A couple weeks ago we established that building a language blog to follow your own language learning experiences or to help others with theirs is a great way to stimulate motivation and keep yourself on the straight and narrow with language learning.
But how do we actually go about doing this? What steps do we need to make and how far are we willing to take this project?
The reason I’m writing this at all is because language – and other similar topics – are not often represented in these articles that populate Google. If you’ve tried creating a language blog in the past, or are already writing for one with limited success, you may have attempted to do your own research only to come up short when every bit of advice you find tells you about paid services and advertising, continually refers to you as a “business” and uses customer and marketing terminology – meaningless to most of us in this niche.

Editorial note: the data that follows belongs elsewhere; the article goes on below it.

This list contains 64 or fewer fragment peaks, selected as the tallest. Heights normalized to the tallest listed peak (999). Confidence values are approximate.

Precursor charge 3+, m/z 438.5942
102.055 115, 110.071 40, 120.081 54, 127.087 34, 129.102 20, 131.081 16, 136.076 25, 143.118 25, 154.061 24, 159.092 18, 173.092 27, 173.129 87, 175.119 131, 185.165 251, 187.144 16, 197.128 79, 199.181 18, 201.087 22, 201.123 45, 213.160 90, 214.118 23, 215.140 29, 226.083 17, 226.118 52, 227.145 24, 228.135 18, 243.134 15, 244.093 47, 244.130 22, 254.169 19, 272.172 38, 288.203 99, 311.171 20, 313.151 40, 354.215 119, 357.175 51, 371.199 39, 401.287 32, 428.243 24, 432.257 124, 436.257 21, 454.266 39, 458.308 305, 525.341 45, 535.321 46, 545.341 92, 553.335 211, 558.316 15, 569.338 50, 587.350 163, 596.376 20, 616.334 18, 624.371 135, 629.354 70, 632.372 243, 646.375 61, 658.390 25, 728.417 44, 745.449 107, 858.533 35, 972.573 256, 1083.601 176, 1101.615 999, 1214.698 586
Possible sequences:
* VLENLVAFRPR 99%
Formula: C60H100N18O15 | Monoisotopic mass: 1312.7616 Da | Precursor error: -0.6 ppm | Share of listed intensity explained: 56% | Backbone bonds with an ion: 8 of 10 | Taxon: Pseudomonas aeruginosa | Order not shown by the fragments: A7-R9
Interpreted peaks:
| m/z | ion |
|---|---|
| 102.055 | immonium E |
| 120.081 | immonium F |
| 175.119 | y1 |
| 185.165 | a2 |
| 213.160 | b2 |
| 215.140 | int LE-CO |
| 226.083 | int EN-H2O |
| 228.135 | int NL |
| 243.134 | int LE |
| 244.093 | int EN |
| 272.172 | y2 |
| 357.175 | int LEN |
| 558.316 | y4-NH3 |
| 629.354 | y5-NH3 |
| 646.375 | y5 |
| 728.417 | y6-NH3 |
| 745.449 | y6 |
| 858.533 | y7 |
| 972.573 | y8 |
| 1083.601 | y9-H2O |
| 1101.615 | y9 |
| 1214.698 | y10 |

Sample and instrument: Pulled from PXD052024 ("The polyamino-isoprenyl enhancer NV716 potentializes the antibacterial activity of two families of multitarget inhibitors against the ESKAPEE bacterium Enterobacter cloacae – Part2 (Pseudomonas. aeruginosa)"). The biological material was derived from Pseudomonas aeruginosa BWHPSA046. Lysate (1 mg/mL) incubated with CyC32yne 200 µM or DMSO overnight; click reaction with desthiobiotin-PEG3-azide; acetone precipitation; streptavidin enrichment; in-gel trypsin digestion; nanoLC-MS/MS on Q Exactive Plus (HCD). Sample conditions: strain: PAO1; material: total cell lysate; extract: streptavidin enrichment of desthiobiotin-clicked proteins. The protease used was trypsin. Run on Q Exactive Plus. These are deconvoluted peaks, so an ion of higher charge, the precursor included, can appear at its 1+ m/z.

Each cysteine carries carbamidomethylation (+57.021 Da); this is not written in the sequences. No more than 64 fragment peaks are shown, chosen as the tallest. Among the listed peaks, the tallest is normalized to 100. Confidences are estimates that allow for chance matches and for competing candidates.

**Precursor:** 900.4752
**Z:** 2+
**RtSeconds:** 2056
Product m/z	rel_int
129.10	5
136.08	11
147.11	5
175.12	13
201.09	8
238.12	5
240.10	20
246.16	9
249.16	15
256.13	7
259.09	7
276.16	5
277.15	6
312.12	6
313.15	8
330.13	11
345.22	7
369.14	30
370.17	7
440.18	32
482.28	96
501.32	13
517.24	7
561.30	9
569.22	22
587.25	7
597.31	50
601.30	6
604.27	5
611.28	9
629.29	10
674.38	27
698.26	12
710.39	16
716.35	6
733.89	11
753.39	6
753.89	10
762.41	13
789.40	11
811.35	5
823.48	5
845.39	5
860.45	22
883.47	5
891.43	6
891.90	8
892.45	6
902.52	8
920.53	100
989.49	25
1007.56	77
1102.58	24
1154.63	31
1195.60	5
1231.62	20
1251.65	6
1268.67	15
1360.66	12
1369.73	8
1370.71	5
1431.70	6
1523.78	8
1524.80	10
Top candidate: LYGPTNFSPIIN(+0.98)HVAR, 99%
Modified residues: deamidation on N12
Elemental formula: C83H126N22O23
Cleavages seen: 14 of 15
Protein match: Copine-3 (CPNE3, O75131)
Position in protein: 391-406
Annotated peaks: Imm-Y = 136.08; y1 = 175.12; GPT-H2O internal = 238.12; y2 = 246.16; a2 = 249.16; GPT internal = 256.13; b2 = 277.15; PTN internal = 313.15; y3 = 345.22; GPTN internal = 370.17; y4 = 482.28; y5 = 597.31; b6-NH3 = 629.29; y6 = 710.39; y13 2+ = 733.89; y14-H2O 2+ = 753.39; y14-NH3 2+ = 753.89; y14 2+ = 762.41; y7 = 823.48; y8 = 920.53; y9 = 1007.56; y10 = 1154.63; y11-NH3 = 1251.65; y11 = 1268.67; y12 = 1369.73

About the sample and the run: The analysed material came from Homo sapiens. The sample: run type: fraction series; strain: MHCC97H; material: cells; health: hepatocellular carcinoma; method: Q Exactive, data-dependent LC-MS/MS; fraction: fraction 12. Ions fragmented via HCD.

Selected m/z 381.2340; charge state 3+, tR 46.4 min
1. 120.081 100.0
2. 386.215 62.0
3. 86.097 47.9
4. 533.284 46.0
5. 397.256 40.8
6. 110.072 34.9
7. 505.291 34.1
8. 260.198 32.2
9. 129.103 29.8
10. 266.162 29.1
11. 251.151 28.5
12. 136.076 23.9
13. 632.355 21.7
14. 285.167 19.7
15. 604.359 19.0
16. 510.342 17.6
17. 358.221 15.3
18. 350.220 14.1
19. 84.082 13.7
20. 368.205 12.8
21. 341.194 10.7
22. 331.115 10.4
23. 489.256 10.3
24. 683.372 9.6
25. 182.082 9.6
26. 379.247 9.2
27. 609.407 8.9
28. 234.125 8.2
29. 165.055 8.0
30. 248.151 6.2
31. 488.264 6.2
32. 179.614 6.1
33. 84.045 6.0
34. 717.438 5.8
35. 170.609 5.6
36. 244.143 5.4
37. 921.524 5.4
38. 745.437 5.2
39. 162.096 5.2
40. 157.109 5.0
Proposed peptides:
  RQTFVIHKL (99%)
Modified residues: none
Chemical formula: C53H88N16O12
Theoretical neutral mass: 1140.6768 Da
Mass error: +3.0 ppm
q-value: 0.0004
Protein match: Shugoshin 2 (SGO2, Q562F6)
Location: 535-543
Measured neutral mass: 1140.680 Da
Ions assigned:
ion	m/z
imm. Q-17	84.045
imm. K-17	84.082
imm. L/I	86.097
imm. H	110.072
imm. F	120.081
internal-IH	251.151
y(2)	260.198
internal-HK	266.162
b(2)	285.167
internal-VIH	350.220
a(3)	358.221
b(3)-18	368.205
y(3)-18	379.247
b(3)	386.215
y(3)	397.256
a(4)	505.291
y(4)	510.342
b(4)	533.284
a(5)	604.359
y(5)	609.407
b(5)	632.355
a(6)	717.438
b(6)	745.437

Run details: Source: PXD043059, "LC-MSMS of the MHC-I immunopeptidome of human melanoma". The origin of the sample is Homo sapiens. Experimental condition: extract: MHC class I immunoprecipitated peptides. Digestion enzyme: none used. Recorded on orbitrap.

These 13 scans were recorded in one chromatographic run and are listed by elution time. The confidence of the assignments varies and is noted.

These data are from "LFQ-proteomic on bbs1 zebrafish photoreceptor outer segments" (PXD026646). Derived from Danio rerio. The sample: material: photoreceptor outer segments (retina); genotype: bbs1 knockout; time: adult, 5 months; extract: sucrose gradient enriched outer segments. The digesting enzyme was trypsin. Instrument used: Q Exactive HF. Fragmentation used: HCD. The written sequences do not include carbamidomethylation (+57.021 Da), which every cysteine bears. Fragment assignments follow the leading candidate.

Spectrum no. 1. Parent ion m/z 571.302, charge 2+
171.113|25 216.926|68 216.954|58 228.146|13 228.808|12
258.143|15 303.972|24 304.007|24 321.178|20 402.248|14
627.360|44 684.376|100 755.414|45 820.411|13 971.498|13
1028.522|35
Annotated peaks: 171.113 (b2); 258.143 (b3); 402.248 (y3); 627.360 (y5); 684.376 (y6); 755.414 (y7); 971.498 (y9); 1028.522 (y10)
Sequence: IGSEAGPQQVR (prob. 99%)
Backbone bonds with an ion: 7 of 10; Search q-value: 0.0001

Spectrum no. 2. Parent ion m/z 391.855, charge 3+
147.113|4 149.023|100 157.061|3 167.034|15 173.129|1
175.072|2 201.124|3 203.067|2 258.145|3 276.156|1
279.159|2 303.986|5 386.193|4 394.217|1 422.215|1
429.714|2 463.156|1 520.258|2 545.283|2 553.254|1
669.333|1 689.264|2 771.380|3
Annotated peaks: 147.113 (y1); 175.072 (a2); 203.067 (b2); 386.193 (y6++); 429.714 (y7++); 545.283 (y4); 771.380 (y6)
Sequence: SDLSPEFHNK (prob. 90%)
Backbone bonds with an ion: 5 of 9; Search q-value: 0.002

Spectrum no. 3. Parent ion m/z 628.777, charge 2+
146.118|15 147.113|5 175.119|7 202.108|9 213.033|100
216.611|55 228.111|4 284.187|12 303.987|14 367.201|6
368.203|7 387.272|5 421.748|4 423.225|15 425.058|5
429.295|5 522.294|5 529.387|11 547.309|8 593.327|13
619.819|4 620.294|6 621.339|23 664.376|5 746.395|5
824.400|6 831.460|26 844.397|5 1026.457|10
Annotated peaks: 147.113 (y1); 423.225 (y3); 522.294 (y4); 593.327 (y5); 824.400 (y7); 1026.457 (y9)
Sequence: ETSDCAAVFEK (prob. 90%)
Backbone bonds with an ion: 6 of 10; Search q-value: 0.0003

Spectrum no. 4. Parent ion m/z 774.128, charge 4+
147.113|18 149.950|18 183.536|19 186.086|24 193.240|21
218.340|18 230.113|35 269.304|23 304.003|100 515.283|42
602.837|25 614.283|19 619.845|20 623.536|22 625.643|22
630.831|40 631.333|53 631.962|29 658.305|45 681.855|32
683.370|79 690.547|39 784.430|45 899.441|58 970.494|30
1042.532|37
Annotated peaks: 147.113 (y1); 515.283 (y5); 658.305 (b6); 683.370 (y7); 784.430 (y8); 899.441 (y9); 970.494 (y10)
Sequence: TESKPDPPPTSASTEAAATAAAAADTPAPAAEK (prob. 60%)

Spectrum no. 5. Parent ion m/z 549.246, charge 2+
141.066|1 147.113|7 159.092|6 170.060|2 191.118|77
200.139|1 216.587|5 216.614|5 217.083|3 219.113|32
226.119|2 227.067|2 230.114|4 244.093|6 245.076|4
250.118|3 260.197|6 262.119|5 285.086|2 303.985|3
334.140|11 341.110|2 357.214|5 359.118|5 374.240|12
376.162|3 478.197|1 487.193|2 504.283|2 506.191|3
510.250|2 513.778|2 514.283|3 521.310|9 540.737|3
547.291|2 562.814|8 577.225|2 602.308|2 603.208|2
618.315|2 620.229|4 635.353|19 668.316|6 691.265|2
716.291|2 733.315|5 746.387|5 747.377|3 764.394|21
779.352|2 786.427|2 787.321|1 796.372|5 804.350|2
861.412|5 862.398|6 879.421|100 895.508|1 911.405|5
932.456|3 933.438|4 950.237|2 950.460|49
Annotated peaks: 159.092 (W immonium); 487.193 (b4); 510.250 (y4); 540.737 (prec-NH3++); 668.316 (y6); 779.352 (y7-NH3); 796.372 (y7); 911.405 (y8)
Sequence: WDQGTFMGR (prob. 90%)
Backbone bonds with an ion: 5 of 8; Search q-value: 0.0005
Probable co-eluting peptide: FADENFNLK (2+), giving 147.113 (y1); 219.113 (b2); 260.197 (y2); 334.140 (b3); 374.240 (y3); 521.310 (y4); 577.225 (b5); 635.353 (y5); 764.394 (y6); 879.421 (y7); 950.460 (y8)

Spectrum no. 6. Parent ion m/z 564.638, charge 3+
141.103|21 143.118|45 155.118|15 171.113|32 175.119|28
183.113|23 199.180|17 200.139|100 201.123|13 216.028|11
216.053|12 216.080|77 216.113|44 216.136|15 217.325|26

Obviously, language learners, non-profits, those of us trying to promote causes or who are just giving away information for free and not selling a product aren’t going to find much use for the sort of advice they give.
I haven’t been doing this for an exceptionally long time, but the LATG blog is enormously successful for its age and I wanted to share some of the tips and tricks that I’m using to bring in between 1,000 and 2,000 pageviews per day on average with good days spiking above 6,000.
Sure – if you’re Benny Lewis or another huge name in the language niche these numbers are nothing special, but those are numbers I wouldn’t have dreamed of just six months ago, and they’re only getting higher each week.
Figuring out how to get started is always the hardest part but hopefully after this you’ll have a basic idea and can start working on improving not just your own language projects through your blog, but the projects of your readers and friends as well.
Some things to remember about language blogging and blogging in general:
- You need to establish your goals. Why are you blogging? Is it personal work you just want to jot down but don’t want to share? Is it professional blogging for a company? Are you trying to make money while you do it? Just a casual project for the heck of it? Your reasons are your own but you need to be able to identify them. Keep in mind how far you’re willing to take this project, how often you want to update and how much you want to invest in aesthetics and detail.